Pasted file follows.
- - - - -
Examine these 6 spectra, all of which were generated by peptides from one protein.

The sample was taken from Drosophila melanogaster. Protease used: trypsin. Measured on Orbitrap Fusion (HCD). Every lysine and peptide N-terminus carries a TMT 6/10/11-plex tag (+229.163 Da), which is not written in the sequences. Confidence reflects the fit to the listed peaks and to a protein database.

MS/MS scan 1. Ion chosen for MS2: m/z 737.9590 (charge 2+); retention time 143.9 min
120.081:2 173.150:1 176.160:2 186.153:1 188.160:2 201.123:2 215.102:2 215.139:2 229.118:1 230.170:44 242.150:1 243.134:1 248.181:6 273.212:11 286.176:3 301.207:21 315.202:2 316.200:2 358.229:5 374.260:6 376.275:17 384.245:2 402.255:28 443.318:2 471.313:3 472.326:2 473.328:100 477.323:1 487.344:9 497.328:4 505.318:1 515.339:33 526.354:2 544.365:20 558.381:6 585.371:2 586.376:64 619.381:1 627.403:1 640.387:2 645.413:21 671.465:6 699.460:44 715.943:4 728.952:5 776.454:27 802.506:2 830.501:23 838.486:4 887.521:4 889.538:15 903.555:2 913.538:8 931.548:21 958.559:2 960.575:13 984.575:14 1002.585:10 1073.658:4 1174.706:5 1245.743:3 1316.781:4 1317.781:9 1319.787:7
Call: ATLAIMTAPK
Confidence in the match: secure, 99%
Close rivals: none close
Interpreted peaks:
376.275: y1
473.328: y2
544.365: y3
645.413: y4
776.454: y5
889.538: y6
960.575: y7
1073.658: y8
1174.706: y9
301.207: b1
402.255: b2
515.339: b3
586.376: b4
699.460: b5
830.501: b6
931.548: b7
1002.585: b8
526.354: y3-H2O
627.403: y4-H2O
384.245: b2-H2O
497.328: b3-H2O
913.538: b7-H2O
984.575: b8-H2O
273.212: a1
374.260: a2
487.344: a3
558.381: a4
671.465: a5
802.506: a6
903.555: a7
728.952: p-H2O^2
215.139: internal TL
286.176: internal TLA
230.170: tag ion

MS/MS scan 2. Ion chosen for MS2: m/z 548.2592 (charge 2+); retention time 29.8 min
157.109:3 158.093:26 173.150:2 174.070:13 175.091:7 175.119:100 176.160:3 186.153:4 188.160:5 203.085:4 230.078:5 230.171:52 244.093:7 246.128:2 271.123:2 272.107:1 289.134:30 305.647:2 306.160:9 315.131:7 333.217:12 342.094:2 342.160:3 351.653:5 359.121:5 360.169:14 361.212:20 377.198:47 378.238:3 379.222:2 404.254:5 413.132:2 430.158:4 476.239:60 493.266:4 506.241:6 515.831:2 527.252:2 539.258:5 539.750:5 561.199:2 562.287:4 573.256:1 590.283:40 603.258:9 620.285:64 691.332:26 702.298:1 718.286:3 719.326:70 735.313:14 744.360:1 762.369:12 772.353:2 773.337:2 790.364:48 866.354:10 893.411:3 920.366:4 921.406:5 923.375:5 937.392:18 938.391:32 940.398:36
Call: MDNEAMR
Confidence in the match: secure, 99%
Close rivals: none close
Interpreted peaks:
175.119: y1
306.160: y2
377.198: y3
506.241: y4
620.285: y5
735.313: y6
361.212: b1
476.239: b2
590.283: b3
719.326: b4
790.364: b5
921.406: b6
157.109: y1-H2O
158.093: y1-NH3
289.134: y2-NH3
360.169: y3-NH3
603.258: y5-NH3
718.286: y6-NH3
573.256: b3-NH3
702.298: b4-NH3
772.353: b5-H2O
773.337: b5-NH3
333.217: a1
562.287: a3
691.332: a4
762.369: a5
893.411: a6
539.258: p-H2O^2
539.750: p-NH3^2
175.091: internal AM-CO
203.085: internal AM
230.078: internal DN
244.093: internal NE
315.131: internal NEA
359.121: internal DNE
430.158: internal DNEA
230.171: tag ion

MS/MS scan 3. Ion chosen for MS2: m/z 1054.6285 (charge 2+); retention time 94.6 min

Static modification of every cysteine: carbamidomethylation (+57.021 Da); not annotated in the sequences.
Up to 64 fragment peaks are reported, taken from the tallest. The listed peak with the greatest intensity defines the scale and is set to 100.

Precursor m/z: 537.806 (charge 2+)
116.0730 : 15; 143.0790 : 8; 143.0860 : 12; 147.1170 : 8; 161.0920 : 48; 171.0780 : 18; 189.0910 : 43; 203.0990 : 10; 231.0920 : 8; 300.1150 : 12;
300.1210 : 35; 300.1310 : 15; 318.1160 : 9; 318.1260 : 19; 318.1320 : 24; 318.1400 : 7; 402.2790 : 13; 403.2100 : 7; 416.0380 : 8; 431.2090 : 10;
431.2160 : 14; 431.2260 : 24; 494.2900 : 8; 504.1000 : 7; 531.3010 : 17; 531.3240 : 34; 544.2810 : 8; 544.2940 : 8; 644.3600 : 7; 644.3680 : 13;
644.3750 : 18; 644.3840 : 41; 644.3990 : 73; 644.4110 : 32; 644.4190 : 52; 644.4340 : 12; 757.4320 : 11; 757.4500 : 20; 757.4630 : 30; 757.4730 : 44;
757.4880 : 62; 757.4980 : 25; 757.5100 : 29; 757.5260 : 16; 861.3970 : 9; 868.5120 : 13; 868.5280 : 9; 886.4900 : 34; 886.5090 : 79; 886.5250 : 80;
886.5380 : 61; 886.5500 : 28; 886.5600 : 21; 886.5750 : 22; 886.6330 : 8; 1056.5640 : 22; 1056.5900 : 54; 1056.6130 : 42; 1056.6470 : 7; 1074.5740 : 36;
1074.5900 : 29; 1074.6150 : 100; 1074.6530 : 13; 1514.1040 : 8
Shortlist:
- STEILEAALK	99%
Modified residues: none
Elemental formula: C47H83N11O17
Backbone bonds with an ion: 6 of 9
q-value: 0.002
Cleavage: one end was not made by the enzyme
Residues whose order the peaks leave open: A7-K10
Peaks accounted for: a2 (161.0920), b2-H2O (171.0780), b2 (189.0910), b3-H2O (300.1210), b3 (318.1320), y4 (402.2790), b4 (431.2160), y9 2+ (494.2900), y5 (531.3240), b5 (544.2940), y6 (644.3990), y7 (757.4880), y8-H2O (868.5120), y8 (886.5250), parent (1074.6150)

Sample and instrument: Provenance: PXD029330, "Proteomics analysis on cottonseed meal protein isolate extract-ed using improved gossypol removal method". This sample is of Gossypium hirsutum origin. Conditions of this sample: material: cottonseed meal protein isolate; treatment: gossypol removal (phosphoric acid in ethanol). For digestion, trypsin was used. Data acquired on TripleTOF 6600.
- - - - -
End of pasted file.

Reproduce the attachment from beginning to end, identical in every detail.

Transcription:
Examine these 6 spectra, all of which were generated by peptides from one protein.

The sample was taken from Drosophila melanogaster. Protease used: trypsin. Measured on Orbitrap Fusion (HCD). Every lysine and peptide N-terminus carries a TMT 6/10/11-plex tag (+229.163 Da), which is not written in the sequences. Confidence reflects the fit to the listed peaks and to a protein database.

MS/MS scan 1. Ion chosen for MS2: m/z 737.9590 (charge 2+); retention time 143.9 min
120.081:2 173.150:1 176.160:2 186.153:1 188.160:2 201.123:2 215.102:2 215.139:2 229.118:1 230.170:44 242.150:1 243.134:1 248.181:6 273.212:11 286.176:3 301.207:21 315.202:2 316.200:2 358.229:5 374.260:6 376.275:17 384.245:2 402.255:28 443.318:2 471.313:3 472.326:2 473.328:100 477.323:1 487.344:9 497.328:4 505.318:1 515.339:33 526.354:2 544.365:20 558.381:6 585.371:2 586.376:64 619.381:1 627.403:1 640.387:2 645.413:21 671.465:6 699.460:44 715.943:4 728.952:5 776.454:27 802.506:2 830.501:23 838.486:4 887.521:4 889.538:15 903.555:2 913.538:8 931.548:21 958.559:2 960.575:13 984.575:14 1002.585:10 1073.658:4 1174.706:5 1245.743:3 1316.781:4 1317.781:9 1319.787:7
Call: ATLAIMTAPK
Confidence in the match: secure, 99%
Close rivals: none close
Interpreted peaks:
376.275: y1
473.328: y2
544.365: y3
645.413: y4
776.454: y5
889.538: y6
960.575: y7
1073.658: y8
1174.706: y9
301.207: b1
402.255: b2
515.339: b3
586.376: b4
699.460: b5
830.501: b6
931.548: b7
1002.585: b8
526.354: y3-H2O
627.403: y4-H2O
384.245: b2-H2O
497.328: b3-H2O
913.538: b7-H2O
984.575: b8-H2O
273.212: a1
374.260: a2
487.344: a3
558.381: a4
671.465: a5
802.506: a6
903.555: a7
728.952: p-H2O^2
215.139: internal TL
286.176: internal TLA
230.170: tag ion

MS/MS scan 2. Ion chosen for MS2: m/z 548.2592 (charge 2+); retention time 29.8 min
157.109:3 158.093:26 173.150:2 174.070:13 175.091:7 175.119:100 176.160:3 186.153:4 188.160:5 203.085:4 230.078:5 230.171:52 244.093:7 246.128:2 271.123:2 272.107:1 289.134:30 305.647:2 306.160:9 315.131:7 333.217:12 342.094:2 342.160:3 351.653:5 359.121:5 360.169:14 361.212:20 377.198:47 378.238:3 379.222:2 404.254:5 413.132:2 430.158:4 476.239:60 493.266:4 506.241:6 515.831:2 527.252:2 539.258:5 539.750:5 561.199:2 562.287:4 573.256:1 590.283:40 603.258:9 620.285:64 691.332:26 702.298:1 718.286:3 719.326:70 735.313:14 744.360:1 762.369:12 772.353:2 773.337:2 790.364:48 866.354:10 893.411:3 920.366:4 921.406:5 923.375:5 937.392:18 938.391:32 940.398:36
Call: MDNEAMR
Confidence in the match: secure, 99%
Close rivals: none close
Interpreted peaks:
175.119: y1
306.160: y2
377.198: y3
506.241: y4
620.285: y5
735.313: y6
361.212: b1
476.239: b2
590.283: b3
719.326: b4
790.364: b5
921.406: b6
157.109: y1-H2O
158.093: y1-NH3
289.134: y2-NH3
360.169: y3-NH3
603.258: y5-NH3
718.286: y6-NH3
573.256: b3-NH3
702.298: b4-NH3
772.353: b5-H2O
773.337: b5-NH3
333.217: a1
562.287: a3
691.332: a4
762.369: a5
893.411: a6
539.258: p-H2O^2
539.750: p-NH3^2
175.091: internal AM-CO
203.085: internal AM
230.078: internal DN
244.093: internal NE
315.131: internal NEA
359.121: internal DNE
430.158: internal DNEA
230.171: tag ion

MS/MS scan 3. Ion chosen for MS2: m/z 1054.6285 (charge 2+); retention time 94.6 min

Static modification of every cysteine: carbamidomethylation (+57.021 Da); not annotated in the sequences.
Up to 64 fragment peaks are reported, taken from the tallest. The listed peak with the greatest intensity defines the scale and is set to 100.

Precursor m/z: 537.806 (charge 2+)
116.0730 : 15; 143.0790 : 8; 143.0860 : 12; 147.1170 : 8; 161.0920 : 48; 171.0780 : 18; 189.0910 : 43; 203.0990 : 10; 231.0920 : 8; 300.1150 : 12;
300.1210 : 35; 300.1310 : 15; 318.1160 : 9; 318.1260 : 19; 318.1320 : 24; 318.1400 : 7; 402.2790 : 13; 403.2100 : 7; 416.0380 : 8; 431.2090 : 10;
431.2160 : 14; 431.2260 : 24; 494.2900 : 8; 504.1000 : 7; 531.3010 : 17; 531.3240 : 34; 544.2810 : 8; 544.2940 : 8; 644.3600 : 7; 644.3680 : 13;
644.3750 : 18; 644.3840 : 41; 644.3990 : 73; 644.4110 : 32; 644.4190 : 52; 644.4340 : 12; 757.4320 : 11; 757.4500 : 20; 757.4630 : 30; 757.4730 : 44;
757.4880 : 62; 757.4980 : 25; 757.5100 : 29; 757.5260 : 16; 861.3970 : 9; 868.5120 : 13; 868.5280 : 9; 886.4900 : 34; 886.5090 : 79; 886.5250 : 80;
886.5380 : 61; 886.5500 : 28; 886.5600 : 21; 886.5750 : 22; 886.6330 : 8; 1056.5640 : 22; 1056.5900 : 54; 1056.6130 : 42; 1056.6470 : 7; 1074.5740 : 36;
1074.5900 : 29; 1074.6150 : 100; 1074.6530 : 13; 1514.1040 : 8
Shortlist:
- STEILEAALK	99%
Modified residues: none
Elemental formula: C47H83N11O17
Backbone bonds with an ion: 6 of 9
q-value: 0.002
Cleavage: one end was not made by the enzyme
Residues whose order the peaks leave open: A7-K10
Peaks accounted for: a2 (161.0920), b2-H2O (171.0780), b2 (189.0910), b3-H2O (300.1210), b3 (318.1320), y4 (402.2790), b4 (431.2160), y9 2+ (494.2900), y5 (531.3240), b5 (544.2940), y6 (644.3990), y7 (757.4880), y8-H2O (868.5120), y8 (886.5250), parent (1074.6150)

Sample and instrument: Provenance: PXD029330, "Proteomics analysis on cottonseed meal protein isolate extract-ed using improved gossypol removal method". This sample is of Gossypium hirsutum origin. Conditions of this sample: material: cottonseed meal protein isolate; treatment: gossypol removal (phosphoric acid in ethanol). For digestion, trypsin was used. Data acquired on TripleTOF 6600.